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TX divorce lawyerOver the last two years, Americans spent more time at home and spending on pets skyrocketed. Because pets feel so integrated into our lives and relationships and take so much work to raise and train, people often feel deeply invested in their pets, making them a very sensitive subject during divorce. If you are considering divorce in Texas and are wondering what will happen to your pet, read on.

Pets are Property Under Texas Law

Although a pet may feel almost like a child, as far as Texas law is concerned, pets are property just like a car or an engagement ring. Texas is a community property state, meaning that all marital property must be split 50/50 in a divorce.

To understand what will likely happen to your pet in a divorce, you must first determine whether a pet is separate property or marital property. If one spouse owned the pet before getting married, the animal is likely separate property and will remain with its original owner after the divorce. But if a pet was acquired after a couple got married, both spouses will likely be seen as the animal’s owners.


TX family lawyerParents are not perfect humans, and everybody makes mistakes. Sometimes a parent makes a mistake that is blown out of proportion; other times, vengeful exes make false accusations to try to gain the upper hand in a custody battle. When this happens, the Texas Child Protective Services (CPS) may get involved and launch an investigation into a parent who has been accused of child abuse.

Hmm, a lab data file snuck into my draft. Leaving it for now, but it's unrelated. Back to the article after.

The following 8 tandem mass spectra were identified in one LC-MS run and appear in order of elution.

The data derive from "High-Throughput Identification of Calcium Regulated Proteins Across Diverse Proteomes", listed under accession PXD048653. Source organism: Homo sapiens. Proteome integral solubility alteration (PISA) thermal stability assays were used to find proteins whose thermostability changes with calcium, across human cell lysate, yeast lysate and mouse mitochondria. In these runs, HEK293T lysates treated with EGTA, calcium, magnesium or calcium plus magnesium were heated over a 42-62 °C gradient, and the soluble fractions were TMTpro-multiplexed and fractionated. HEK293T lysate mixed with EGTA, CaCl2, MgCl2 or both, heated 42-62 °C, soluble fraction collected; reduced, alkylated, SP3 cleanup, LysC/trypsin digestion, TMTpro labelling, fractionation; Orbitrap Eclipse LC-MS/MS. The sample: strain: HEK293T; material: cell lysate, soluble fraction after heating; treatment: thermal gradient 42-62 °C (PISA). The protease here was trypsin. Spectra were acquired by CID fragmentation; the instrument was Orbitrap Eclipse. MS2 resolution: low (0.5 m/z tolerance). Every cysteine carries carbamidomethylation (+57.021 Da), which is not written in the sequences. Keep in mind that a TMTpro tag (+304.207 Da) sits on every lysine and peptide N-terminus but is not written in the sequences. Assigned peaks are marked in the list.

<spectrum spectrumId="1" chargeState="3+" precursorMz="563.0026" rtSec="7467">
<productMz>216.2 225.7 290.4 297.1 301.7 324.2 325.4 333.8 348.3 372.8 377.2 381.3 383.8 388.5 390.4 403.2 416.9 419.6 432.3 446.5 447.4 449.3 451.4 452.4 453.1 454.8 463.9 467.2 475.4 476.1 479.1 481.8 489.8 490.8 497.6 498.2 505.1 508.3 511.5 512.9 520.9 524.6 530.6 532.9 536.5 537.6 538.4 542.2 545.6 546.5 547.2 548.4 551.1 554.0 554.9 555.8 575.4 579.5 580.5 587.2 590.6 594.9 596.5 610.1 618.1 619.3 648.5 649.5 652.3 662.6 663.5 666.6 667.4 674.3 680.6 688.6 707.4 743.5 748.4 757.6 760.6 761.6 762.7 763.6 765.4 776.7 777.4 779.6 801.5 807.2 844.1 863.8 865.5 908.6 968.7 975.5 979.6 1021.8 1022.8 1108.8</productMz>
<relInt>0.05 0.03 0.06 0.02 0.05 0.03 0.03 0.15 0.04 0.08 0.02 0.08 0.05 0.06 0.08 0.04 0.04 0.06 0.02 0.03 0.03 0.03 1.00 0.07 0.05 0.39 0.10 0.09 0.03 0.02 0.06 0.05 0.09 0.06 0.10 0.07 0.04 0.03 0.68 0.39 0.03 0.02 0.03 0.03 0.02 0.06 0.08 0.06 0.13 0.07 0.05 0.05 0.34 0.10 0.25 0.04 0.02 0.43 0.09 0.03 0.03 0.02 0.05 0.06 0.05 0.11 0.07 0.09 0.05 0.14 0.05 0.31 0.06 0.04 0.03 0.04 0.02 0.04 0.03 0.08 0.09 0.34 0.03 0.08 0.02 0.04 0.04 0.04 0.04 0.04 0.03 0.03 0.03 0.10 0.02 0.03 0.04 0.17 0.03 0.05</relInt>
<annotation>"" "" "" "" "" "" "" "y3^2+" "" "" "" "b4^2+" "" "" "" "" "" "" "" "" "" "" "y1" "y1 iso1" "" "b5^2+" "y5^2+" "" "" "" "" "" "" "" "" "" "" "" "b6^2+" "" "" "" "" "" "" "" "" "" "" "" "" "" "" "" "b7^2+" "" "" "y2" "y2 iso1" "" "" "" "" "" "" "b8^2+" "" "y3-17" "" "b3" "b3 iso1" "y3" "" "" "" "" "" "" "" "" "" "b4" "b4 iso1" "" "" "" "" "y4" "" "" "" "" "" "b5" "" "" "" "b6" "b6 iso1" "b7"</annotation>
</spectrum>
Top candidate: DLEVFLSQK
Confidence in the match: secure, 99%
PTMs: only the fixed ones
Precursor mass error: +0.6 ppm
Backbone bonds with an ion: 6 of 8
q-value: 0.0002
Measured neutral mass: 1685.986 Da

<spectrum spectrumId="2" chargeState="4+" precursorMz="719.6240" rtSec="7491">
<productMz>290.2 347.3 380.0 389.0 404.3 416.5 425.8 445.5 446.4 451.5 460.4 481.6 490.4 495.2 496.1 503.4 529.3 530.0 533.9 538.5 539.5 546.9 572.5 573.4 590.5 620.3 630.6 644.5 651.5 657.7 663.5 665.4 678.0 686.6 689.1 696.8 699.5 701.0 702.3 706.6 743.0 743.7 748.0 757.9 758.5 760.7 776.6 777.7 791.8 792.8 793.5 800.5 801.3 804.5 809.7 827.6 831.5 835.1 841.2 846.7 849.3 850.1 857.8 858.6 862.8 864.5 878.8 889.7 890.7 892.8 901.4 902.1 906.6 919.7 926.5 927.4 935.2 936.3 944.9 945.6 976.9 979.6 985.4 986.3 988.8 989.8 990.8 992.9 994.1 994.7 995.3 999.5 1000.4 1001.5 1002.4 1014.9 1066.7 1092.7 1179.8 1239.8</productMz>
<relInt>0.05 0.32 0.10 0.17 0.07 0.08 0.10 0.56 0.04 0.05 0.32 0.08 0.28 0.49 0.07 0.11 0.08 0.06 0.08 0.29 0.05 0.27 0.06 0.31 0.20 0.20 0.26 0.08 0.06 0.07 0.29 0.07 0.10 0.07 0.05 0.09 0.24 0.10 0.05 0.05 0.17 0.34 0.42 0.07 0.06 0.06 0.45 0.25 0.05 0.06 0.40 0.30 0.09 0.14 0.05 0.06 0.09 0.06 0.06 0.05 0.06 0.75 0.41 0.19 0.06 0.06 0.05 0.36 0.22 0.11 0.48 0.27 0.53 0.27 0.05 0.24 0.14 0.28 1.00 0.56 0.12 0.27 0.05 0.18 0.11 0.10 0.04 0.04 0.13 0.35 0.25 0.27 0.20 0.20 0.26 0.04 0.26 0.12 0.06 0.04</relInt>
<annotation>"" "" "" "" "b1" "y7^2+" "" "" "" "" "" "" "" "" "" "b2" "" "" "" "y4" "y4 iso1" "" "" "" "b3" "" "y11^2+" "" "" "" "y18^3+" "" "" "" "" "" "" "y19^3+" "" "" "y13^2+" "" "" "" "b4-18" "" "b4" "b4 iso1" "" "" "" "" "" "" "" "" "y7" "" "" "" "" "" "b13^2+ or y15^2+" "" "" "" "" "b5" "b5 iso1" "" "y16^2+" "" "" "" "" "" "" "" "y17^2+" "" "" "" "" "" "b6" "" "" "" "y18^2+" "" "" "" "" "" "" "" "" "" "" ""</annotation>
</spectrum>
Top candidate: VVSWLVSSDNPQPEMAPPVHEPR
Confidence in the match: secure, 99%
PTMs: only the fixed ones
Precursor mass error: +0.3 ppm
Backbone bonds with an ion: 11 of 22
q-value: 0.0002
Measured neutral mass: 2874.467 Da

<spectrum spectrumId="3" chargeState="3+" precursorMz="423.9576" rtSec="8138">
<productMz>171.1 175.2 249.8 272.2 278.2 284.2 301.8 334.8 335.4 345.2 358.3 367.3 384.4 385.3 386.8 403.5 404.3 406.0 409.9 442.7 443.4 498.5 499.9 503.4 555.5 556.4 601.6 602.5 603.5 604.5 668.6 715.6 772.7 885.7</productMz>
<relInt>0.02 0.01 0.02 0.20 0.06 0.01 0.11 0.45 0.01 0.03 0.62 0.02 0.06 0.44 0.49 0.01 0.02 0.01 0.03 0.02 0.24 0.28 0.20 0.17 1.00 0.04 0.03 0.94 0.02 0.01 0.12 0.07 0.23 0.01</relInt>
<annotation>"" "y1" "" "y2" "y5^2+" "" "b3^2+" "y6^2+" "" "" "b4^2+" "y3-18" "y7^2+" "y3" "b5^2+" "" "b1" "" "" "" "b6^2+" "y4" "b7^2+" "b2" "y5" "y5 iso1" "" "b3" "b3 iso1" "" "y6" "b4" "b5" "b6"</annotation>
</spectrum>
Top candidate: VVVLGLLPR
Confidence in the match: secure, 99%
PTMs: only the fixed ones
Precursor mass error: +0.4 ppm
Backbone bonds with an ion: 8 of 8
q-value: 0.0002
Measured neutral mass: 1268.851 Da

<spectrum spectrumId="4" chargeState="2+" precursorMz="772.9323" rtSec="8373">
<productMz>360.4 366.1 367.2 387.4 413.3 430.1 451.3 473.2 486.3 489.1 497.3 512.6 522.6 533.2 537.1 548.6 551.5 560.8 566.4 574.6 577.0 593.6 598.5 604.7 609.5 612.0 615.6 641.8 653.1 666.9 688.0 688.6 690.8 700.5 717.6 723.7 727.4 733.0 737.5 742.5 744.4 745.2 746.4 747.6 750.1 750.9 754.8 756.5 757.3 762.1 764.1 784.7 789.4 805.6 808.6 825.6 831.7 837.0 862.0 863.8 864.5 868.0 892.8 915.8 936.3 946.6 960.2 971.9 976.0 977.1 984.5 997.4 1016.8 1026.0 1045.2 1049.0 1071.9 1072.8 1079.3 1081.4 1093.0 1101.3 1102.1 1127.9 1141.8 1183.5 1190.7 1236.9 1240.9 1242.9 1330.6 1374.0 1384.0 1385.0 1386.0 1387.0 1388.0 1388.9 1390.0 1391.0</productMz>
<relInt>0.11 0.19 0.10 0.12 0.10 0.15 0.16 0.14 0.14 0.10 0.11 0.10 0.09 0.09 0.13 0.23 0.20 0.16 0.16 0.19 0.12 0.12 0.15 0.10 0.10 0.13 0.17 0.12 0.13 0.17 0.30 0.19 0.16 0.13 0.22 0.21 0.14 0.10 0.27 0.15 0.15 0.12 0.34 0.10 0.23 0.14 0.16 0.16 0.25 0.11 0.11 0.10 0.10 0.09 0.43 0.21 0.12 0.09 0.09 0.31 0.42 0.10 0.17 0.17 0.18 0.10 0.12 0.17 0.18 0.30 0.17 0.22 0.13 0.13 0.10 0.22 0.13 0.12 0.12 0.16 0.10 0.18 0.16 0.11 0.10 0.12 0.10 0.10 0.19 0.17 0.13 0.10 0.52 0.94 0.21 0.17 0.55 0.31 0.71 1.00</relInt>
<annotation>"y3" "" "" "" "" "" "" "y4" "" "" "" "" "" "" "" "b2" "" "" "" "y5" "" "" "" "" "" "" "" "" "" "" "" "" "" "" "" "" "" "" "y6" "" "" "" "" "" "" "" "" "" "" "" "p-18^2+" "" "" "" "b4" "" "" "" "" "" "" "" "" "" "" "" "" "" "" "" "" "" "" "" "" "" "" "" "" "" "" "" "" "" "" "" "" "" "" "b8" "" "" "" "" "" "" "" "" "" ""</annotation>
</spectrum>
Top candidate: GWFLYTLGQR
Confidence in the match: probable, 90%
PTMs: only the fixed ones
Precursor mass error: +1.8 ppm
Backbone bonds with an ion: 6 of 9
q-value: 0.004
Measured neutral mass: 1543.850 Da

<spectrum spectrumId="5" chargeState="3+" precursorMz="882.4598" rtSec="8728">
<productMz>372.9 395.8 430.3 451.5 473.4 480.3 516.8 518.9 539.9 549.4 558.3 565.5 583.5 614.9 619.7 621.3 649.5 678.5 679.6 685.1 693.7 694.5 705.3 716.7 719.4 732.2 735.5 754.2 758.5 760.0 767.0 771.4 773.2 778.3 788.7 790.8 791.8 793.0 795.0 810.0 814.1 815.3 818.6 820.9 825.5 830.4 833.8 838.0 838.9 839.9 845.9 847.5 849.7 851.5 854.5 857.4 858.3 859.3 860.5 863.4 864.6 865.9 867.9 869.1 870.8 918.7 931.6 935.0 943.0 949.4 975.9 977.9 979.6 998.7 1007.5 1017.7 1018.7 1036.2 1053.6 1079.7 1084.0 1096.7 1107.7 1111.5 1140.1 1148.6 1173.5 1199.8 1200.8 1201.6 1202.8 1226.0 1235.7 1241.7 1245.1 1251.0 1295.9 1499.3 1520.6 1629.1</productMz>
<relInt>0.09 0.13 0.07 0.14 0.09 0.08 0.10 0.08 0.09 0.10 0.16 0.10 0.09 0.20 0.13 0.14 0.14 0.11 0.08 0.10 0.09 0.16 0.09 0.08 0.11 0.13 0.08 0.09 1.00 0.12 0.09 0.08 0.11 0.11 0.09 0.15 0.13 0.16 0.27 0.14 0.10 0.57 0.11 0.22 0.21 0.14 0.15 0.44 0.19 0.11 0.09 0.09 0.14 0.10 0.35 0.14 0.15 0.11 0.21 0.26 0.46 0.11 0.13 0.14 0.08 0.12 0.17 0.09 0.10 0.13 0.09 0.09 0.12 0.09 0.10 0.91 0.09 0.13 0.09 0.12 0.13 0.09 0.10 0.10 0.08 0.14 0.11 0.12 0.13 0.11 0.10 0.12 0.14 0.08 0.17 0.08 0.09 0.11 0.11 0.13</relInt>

These investigations are serious and can lead to criminal charges. Even if you believe you are completely innocent, is it important to take the investigation seriously, behave cooperatively, and get an experienced attorney to help you defend your parental rights.

What Can a CPS Investigator Do?

Because a CPS investigator needs to get accurate information about allegations of abuse, the investigator will want to talk to the child who is the victim of the allegations. This interview can happen anywhere, but often takes place when the child is at school. The interview takes place one-on-one, between the child and the investigator, and is recorded.


TX divorceEverybody has heard a nightmare scenario about someone who is getting divorced and has been falsely accused of child abuse, domestic violence, or other terrible behaviors. Spouses may be motivated to make false accusations because they believe that they are increasing their chances of success in a hostile contested divorce or custody dispute.

False allegations are serious and they can have a very harmful effect on the person against whom they are made. Unfortunately, as long as there are unfair people with ulterior motives, false accusations during divorce will continue. If you have had such accusations made against you, read on.

Why Would Someone Make False Accusations During a Texas Divorce?

Although it is impossible to read a dishonest person's mind, people are often not interested in playing fair during divorce because they believe they can get something out of it. The potential benefits of false accusations include: